FIG. 1 is a side view of a bat made in accordance with the current disclosure.

FIG. 2 is a detailed view of the area indicated by the Numeral 2 in FIG. 1. FIG. 2 shows the collar engaging the ends of the grip.

FIG. 3 is a side view similar to FIG. 1. FIG. 3 shows the collar transitioned towards the taper of the bat.

FIG. 4 is a detailed view of the area indicated as 4 in FIG. 3. FIG. 4 shows the collar moved towards the taper of the bat.

FIG. 5 is a perspective view of an embodiment of the collar made in accordance with the current disclosure.

FIG. 6 is an end view taken along line 6-6 of FIG. 5.

FIG. 7 is an end view taken along line 7-7 of FIG. 5.

FIG. 8 is a phantom end view of the collar shown in FIG. 5.

FIG. 9 is a side phantom view of the collar shown in FIG. 5.

FIG. 10 is a side cross-sectional view taken along line 10-10 of FIG. 6.

DETAILED DESCRIPTION OF THE INVENTION

Referring generally now to FIGS. 1-10, a collar is generally shown and designated by the numeral 10. The collar 10, which can also be described as a ring 10, is used in conjunction with a bat 12, which is preferably a baseball or softball bat 12. The bat 12 includes a barrel 14, a taper 16, and a handle 18. The taper 16 extends from the barrel 14 and the handle 18 extends from the taper 16 opposite the barrel 14.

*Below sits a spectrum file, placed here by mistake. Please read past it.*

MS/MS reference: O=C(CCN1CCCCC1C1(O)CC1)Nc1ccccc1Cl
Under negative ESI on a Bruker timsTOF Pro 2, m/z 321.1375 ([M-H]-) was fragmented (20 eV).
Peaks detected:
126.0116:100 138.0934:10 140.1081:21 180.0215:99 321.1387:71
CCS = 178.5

The handle 18 includes a knob 22 positioned opposite the taper 16. The handle 18 also includes a grip 20 which can be any grip 20 known in the art. For example, the grip 20 can be made of a material wrapped around the handle 18 or a material slipped over the handle 18. The grip 20 can be made of leather, polymers, rubber, or other materials known in the art.

The collar 10 comprises a circumferential wall 24 having an internal circumference 26 and an external circumference 28. Additionally, the circumferential wall 24 includes a first end 30 and a reduced end 32, which can be described as a tapered end 32. The collar 10 also includes at least one securing member 34 positioned on the circumferential wall 24 to engage the grip 20. The collar 10 is slideably positioned on the handle 18 between the grip 20 and the taper 16 to secureably and removeably engage the grip 20 to the handle 18.